The Food Waste Debacle

March 1, 2015 |

23-clean-plate-insideSometimes life hands out some telling coincidences. Here’s one for the ages.

Last week there was  a Fast Food industry fly-in to DC — arguing for a repeal of the Renewable Fuel Standard on the grounds of food price impact. Politico reports:

“The National Council of Chain Restaurants … hosted a fly-in [Wednesday], calling for action on the Renewable Fuel Standard. Franchisees and executives from Wendy’s, TGI Friday’s, White Castle and other restaurant brands met with lawmakers about the need to repeal the RFS and the corn ethanol mandate. NCCR leads a food retail coalition known as “RFS Off the Menu” which is asking Congress to act on RFS legislation this year.”

The coincidence?

It just happens that major report on food waste has appeared, in this same week, concluding that “One third of all food produced in the world ends up as waste, while the value of global consumer food waste is more than US$400 billion per year.”

The report adds that “An astonishing 7% of all global greenhouse gas emissions (GHGs), or 3.3 billion tonnes CO2 equivalent (CO2eq) per year, are due to food waste.”

Waste, by the numbers

In my days at Harper’s we had this interesting page of stats called the Harper’s Index, which I’ll borrow the style of for a moment.

Percentage increase in the obesity rate between 1980 and 2013: 27
Percentage of children born in 2000 that will develop diabetes: 33

Percentage decrease in the Chicago Board of Trade corn price since February 2014: 13
Percentage increase in fast food prices in 2014: 3.5

Percentage of US corn kernels, by weight, processed into fuel ethanol: 13
Percentage of all food everywhere, that ends up in the garbage pail: 33

Rank of “the food price impact” of “the corn ethanol mandate” on a list of topics for a February 2015 Washington, DC lobbying “fly-in” by the fast food industry: 1
Number of discussions proposed on obesity, diabetes and food waste: 0

Americans United for Change goes a little farther in its critique.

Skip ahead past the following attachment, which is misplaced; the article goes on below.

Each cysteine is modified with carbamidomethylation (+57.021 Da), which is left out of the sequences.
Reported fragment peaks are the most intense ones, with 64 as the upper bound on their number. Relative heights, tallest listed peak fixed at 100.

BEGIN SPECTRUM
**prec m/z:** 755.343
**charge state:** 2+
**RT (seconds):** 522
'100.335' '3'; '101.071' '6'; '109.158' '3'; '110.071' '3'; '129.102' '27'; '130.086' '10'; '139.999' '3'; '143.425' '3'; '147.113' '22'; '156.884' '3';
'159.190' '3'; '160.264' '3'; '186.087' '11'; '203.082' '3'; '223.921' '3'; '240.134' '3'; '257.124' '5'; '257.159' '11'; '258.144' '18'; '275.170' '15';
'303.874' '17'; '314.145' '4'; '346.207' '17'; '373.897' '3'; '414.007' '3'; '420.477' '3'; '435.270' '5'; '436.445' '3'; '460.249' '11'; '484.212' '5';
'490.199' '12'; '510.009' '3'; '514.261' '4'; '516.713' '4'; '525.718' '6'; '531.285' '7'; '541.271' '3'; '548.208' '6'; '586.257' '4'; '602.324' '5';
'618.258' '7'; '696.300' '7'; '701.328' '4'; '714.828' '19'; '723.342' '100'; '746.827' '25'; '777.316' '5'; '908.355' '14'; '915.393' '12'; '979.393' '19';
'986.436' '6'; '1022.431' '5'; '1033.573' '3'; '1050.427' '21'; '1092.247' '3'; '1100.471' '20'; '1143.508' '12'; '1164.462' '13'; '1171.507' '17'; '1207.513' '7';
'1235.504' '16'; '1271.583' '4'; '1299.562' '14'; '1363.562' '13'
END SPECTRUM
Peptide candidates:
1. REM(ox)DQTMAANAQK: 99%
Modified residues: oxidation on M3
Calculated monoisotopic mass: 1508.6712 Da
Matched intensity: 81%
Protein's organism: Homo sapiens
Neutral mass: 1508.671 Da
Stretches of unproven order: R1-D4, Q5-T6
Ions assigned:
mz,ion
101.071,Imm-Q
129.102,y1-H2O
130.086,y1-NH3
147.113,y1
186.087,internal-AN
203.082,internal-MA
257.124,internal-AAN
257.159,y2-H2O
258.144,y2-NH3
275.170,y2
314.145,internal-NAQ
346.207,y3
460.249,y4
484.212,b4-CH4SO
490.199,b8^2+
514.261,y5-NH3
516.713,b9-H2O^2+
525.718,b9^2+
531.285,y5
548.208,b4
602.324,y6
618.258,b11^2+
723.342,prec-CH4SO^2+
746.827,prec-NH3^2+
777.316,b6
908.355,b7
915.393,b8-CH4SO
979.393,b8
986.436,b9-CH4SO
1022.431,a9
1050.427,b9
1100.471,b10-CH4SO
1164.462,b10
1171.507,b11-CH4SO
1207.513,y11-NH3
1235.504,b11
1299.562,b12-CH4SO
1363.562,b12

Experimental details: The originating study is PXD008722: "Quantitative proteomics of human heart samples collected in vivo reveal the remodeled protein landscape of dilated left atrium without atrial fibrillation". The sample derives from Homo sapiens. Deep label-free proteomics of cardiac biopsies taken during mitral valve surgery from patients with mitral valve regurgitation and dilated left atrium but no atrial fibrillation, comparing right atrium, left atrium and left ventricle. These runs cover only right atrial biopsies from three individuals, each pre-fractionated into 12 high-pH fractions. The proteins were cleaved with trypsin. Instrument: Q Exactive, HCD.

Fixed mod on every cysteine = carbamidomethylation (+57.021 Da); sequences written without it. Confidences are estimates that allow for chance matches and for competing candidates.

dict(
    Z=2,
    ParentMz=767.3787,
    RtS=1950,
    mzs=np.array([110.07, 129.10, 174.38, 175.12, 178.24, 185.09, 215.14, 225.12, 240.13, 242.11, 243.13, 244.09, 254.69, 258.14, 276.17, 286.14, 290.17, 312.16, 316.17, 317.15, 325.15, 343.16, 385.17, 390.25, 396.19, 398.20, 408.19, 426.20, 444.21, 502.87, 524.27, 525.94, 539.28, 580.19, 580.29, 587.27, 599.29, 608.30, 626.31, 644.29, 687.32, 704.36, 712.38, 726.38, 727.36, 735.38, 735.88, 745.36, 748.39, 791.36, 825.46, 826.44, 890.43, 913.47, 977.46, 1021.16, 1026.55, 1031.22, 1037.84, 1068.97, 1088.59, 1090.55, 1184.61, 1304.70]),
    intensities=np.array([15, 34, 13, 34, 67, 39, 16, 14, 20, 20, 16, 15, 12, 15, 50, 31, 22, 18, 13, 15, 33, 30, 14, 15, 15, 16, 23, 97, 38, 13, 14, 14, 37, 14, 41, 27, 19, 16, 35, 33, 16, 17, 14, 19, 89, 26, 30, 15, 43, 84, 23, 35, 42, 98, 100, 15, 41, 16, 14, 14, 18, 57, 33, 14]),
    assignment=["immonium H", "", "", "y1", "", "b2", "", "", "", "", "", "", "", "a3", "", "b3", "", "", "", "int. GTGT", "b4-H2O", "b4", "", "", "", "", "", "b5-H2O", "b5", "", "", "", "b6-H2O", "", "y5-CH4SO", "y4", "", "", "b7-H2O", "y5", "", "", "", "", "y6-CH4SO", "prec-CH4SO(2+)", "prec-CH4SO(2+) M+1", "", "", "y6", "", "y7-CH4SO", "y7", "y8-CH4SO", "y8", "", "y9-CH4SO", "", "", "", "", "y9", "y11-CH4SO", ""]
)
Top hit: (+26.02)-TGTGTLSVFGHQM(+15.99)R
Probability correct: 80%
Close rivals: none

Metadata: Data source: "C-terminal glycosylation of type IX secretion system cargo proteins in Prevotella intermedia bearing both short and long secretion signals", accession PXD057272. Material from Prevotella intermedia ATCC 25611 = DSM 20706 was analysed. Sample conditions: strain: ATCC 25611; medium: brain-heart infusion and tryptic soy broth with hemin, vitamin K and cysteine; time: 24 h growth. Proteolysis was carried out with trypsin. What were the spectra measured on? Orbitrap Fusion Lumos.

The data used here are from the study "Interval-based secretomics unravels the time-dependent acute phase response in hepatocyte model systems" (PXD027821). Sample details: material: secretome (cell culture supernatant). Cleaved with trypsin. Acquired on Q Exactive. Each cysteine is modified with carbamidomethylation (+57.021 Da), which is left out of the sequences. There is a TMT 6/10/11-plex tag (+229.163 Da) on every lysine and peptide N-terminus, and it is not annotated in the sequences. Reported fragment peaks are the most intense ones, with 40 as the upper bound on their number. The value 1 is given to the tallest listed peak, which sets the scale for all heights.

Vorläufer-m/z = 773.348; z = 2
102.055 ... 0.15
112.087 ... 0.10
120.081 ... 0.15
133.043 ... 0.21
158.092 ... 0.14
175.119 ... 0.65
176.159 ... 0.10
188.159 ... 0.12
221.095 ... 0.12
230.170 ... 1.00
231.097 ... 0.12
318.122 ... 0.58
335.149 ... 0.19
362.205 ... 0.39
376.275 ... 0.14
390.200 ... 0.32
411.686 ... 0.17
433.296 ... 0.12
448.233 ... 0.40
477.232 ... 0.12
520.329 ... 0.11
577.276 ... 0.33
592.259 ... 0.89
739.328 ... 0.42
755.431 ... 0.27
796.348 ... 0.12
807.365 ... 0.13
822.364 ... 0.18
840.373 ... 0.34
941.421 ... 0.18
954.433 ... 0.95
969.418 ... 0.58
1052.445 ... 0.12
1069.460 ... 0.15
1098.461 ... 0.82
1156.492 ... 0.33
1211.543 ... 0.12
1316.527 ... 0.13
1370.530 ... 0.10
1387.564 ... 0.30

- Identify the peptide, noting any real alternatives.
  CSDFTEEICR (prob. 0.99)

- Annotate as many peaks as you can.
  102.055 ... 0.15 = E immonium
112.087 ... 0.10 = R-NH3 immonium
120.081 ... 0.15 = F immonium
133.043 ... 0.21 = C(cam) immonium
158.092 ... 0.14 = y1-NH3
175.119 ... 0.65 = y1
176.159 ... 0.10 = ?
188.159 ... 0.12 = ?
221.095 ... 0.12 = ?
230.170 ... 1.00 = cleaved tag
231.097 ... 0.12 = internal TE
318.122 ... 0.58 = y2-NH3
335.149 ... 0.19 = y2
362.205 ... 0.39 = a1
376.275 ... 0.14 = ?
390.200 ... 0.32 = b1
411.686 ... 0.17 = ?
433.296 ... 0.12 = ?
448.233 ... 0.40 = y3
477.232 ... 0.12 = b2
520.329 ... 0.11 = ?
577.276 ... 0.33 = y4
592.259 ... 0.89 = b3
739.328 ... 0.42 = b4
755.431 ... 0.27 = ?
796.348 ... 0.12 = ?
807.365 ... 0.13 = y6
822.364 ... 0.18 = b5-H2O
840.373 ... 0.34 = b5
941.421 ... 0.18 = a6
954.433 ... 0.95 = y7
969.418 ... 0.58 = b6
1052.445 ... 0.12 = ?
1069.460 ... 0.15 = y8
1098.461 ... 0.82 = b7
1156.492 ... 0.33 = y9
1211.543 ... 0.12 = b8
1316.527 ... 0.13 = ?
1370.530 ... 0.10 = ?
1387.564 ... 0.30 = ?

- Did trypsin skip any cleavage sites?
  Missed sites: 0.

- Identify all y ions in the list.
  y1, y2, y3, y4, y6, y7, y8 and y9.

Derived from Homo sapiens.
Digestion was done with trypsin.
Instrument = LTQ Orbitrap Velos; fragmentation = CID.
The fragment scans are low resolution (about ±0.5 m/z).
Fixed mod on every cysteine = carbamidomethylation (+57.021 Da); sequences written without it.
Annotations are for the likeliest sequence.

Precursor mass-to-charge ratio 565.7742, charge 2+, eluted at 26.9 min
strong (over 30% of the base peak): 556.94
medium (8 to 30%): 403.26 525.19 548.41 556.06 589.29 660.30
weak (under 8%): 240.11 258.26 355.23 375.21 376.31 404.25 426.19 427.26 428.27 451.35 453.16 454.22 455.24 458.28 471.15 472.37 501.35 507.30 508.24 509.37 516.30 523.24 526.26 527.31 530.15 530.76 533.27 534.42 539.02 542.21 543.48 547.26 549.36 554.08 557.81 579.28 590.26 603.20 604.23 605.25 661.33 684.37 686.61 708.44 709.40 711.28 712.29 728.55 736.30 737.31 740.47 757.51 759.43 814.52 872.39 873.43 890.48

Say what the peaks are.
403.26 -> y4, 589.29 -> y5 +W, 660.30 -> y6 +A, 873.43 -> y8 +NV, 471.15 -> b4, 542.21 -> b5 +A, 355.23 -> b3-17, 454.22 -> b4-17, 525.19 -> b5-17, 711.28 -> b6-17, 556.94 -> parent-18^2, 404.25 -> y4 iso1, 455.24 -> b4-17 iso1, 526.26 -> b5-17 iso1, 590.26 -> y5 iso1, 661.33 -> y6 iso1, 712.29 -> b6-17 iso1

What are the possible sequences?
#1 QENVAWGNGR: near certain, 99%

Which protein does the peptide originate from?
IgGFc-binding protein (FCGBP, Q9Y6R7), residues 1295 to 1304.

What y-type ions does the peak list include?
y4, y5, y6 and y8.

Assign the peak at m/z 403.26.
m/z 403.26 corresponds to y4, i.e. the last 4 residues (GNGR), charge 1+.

“They’re once again trying to mislead lawmakers that the RFS is to blame for rising food prices and carbon pollution, but when it comes to proving it, the beef is nowhere to be found.

“The fact is the World Bank and a number of leading ag academics and economists have studied renewable fuels’ impact on food prices at the grocery store extensively and concluded there simply isn’t one.

“The fact is the World Bank found crude oil prices were responsible for over 50 percent of the increase in food prices since 2004.   Instead of entrusting America’s energy policy to White Castle, we should be listening to the scientists at Argonne National Laboratory – who found that corn ethanol cuts carbon pollution by 34% compared to gasoline. Why Big Food is doing this is obvious: to supersize their profits.”

Getting back to food waste, Dr Richard Swannell, Director of Sustainable Food Systems at WRAP said:

“Food waste is a global issue and tackling it is a priority. This report emphasises the benefits that can be obtained for businesses, consumers and the environment. The difficulty is often in knowing where to start and how to make the biggest economic and environmental savings. In partnership with UNEP and FAO, WRAP produced international guidance on how to achieve that through implementing effective food waste prevention strategies that can be used across the world.

Helen Mountford, Global Programme Director for the New Climate Economy, said:

“Reducing food waste is good for the economy and good for the climate. Less food waste means greater efficiency, more productivity, and direct savings for consumers. It also means more food available to feed the estimated 805 million that go to bed hungry each day. Reducing food waste is also a great way to reduce the greenhouse gas emissions that contribute to climate change. These findings should serve as a wakeup call to policymakers around the world.”

The report highlights how practical changes, such as lowering the average temperatures of refrigerators or designing better packaging, can make a considerable difference in preventing spoilage. Some quick wins, too. The authors note “approximately 25% of food waste in the developing world could be eliminated with better refrigeration equipment.”

There’s more on the food waste report here.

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